“Spanishtown is a transformational experience to facilitate mutual understanding and appreciation for what each can offer to the Reign of God,” she said. “This experience transcends the desire to learn a language, though that definitely happens. Even more importantly, we learn to get to know one another, appreciate one another and admire each other mutually as people of faith with a common purpose.”

Participants attending Spanishtown had a common purpose: to gain skills that would help them in their ministries back home.

The Revs. Amparito Garay (left), Miguel Vélez (center) and Gary Garay portray a typical Puerto Rican scene. Sharing traditions and cultures is part of the weeklong Spanish immersion experience. Photo by Yohanka Cabezas. Photo #08-0943. For longer description see photo gallery.
One participant wanted to enhance his volunteer work in a local health clinic where helps Spanish speakers communicate with medical professionals about treatment options. Another participant teaches English to Spanish speakers and wanted to improve her Spanish-speaking skills so she can instruct her students in their own language.

Sherry Matthews, who says she went on a mission trip to Cuba and “fell in love” with the people there, attended Spanishtown to improve her abilities as an interpreter for United Methodist Volunteer in Mission groups from her local area going to Cuba as part of the Cuba/Florida Covenant.

Prepared for ministry

The night before graduation, pilgrims and guides shared highlights of their journey.

“Spanishtown challenged me as much as anything I have ever done in my life, but taught me more than anything I have ever done in my life,” said the Rev. Denny Huebner, pastor of the Church of God in Tampa.

Karen Kier, co-pastor of the church, said the weeklong immersion was “an opportunity to experience the Kingdom of God at work in the midst of a caring community dedicated to sharing the Good News of Jesus Christ with the Hispanic people.”

“It is a challenging and inspiring opportunity to improve one’s ability to communicate in Spanish and to better understand Hispanic cultures,” she said.

For the Rev. Miguel Velez, one of the guides and pastor at Coral Way United Methodist Church in Miami, the experience enabled him to share views, personal experiences and family stories and become close to participants.

“I was excited because I had the opportunity to share for a long period of time in a language that is familiar to me, but not to others,” he said.

Tracy Zielinski, administrative assistant in the Florida Conference’s South Central District office, has been studying Spanish for seven months at Christ United Methodist Church in Lakeland. She said she felt like a big fish in a small pond in her class at the church.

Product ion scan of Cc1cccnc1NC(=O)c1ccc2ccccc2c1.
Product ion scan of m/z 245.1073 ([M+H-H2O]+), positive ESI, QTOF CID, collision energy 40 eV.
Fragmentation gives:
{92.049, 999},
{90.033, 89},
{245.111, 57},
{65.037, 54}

“In Spanishtown I became a very small fish in a large Hispanic pond,” she said. “I was stretched beyond my limits, but thanks to the kindness of the people around me I became a better person for the experience.”

Eddy del Valle (left), a member of Nueva Vida United Methodist Church in Ocala, works one-on-one with Tracy Zielinski, administrative assistant in the Florida Conference’s South Central District. Photo by Yohanka Cabezas. Photo #08-0944. For longer description see photo gallery.

Matthews said “speaking in Spanish from dawn until dark every day” helped improve her speed and comprehension. She said the opportunity to “meet and develop friendships with Hispanic/Latino pastors and church leaders was marvelous and touched my heart.” 

“God has blessed me so much through this experience,” she said.

The Rev. Samuel Gonzalez, Hispanic director of the Florida Conference’s New Church Development office, said he enjoyed the week’s spiritual environment.

“Most of the one-on-one conversations included ministerial visions and dreams of the participants,” he said. “The space for intercessory prayer that we had each day after the conclusion of the activities provided a special opportunity to experience the Kingdom of God in a very special way.”

Individuals who would like more information about Spanishtown 2009, which will be held March 16-21 at the Life Enrichment Center, may contact Rodriguez at or 800-282-8011, extension 182.

The Rev. Kevin Witt contributed to this report.


*Parham is managing editor of e-Review Florida United Methodist News Service.
**Huebner is a member of Oak Grove Church of God in Tampa, Fla., and a participant of the Spanishtown experience.